Yet, a more intricate painting was being captured.  The versatility of movement was at play.  And the representation of cultures was the personification of such.  The Chinese brought energy in the way of the dragon.  Egyptians channeled the Nile in the sonnet of Misr.  Canadians pushed through with the vigor of “Oh, Canada!” Americans drafted through with visions of “Red, White, and Blue.” East Africans rowed the tales of Nile country travels. 

(Photograph Taken By Unknown Attendee: Edits By Lauren K. Clark)

Observing the race as a spectator, one envisions the boats as long paintbrushes.  Brushing themselves in elegant strokes of longitudinal decor.  Painting endless beauties of memory for each team.  Fantastical images of the legends and Super humans from their home country became moveable reflections.  Imaginations of those who decided to. . .dance with the Nile. The rhythms, styles, and movement patterns showcased a myriad of choreography for those who swim with rivers.  Chants and cheers were the background symphony, in the beauty of music being orchestrated.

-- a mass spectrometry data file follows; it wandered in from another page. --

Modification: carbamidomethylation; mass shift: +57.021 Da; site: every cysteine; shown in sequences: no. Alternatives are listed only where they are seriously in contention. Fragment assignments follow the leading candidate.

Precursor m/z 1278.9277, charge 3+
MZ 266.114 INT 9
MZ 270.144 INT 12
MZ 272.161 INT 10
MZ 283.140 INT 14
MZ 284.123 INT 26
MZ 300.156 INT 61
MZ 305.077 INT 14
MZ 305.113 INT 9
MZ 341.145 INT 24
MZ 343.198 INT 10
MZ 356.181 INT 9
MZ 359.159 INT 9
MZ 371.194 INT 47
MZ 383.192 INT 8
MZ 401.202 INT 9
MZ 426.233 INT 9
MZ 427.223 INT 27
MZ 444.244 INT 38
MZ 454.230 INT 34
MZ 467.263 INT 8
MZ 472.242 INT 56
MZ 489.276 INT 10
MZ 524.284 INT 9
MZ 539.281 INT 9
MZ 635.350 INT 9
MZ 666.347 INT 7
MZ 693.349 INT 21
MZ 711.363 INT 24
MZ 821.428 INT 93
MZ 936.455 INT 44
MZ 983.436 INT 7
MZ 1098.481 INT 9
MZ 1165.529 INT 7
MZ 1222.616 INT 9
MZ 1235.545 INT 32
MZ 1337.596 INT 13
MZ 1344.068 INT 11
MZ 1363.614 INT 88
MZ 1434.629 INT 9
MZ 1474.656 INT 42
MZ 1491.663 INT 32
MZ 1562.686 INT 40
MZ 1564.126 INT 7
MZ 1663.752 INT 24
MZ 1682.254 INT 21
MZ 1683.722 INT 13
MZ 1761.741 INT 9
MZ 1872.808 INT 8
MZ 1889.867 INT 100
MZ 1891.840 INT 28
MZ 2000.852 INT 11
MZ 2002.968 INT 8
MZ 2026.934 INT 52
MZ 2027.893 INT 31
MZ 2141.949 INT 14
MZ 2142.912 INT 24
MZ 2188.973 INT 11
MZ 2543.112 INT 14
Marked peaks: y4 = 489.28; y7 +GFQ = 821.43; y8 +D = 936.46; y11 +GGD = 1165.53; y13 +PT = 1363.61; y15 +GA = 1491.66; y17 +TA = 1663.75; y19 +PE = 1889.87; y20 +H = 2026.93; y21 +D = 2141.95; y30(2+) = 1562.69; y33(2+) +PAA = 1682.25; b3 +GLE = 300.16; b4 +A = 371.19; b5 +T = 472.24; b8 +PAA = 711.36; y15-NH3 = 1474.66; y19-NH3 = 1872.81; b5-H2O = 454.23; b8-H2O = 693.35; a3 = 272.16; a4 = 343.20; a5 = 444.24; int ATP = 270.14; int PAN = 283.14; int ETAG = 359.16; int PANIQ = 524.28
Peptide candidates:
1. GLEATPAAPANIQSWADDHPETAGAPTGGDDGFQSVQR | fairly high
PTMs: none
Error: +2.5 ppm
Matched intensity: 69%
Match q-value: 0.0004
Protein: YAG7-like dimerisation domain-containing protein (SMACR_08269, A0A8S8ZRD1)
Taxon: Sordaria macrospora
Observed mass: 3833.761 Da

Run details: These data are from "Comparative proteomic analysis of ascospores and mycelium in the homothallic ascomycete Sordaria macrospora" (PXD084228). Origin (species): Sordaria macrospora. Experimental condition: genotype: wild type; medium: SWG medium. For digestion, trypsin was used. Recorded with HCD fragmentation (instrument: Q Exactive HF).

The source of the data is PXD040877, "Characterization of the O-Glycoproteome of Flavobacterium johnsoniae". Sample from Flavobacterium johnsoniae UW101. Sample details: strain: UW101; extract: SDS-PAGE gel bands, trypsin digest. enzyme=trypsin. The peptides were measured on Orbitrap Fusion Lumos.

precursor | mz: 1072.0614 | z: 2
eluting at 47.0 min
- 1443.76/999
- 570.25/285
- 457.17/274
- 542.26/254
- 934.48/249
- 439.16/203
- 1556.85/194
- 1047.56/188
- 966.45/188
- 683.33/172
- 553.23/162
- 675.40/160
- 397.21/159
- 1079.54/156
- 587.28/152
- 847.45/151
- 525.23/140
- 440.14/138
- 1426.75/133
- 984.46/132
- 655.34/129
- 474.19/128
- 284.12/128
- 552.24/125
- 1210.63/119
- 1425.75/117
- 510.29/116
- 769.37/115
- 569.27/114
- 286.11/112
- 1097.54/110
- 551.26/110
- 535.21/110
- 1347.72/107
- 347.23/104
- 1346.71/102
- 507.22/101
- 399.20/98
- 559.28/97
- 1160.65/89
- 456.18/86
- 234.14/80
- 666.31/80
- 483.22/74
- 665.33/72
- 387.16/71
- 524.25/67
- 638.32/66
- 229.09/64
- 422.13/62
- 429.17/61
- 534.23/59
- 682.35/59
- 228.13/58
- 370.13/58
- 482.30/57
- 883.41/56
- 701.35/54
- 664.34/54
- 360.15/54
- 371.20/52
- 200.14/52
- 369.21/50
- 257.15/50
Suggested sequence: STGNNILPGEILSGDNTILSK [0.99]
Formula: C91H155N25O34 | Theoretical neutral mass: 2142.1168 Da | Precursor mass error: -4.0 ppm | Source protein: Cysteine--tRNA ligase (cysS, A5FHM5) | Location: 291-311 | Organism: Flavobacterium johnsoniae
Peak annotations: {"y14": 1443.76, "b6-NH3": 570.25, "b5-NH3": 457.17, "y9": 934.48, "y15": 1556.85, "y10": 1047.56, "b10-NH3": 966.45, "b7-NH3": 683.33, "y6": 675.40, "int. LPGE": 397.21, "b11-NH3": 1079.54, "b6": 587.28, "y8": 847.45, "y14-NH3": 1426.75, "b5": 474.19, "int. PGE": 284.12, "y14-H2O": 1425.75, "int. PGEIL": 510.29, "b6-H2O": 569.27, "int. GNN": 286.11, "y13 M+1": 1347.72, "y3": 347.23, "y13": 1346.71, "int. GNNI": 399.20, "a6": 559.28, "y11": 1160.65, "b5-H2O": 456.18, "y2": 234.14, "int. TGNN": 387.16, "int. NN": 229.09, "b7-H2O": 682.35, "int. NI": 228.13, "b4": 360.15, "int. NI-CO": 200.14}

(Photograph By Unknown Spectator; Edits By Lauren K. Clark)

The picture laying before was more than just a. . .race!  Rather, it became a witness to the synchronicity of this diverse species called. . .human.  For those who chose to see, water was a healer. . .on that day!  


A healer and a painter. . .at that!


It had been my first time to witness such a sight.  Egypt happened to be a first for many adventures I would partake in.  A sight, smell. . .and feeling.  Having seen two former students of Chinese lands.  The winners were announced, and those placing teams managed to secure the triumphant victory of their nations.  

I guess that could be the final statement, if you prefer the voice of the ego–centered on domination and false systems of hierarchy, control, and power.  On the other hand, there is another conclusion, to have learned on this day.  And it definitely relates to elements of time, variation, and spacing.  

Water has the power to reveal the artistic patterns of human movement.  The ability to bring to life unseen visuals for those daring to spike through water’s delight.  An unspoken beauty in a rhythmic tale of nature’s love for the living. She’s often tickled, amazed, and curious in how we move through her.  Who would have ever thought that a “simple” dragon race would have displayed water’s smile?  Who could ever think that a foreign dance could move so nicely in unknown territory?  It’s quite peculiar, wouldn’t you agree?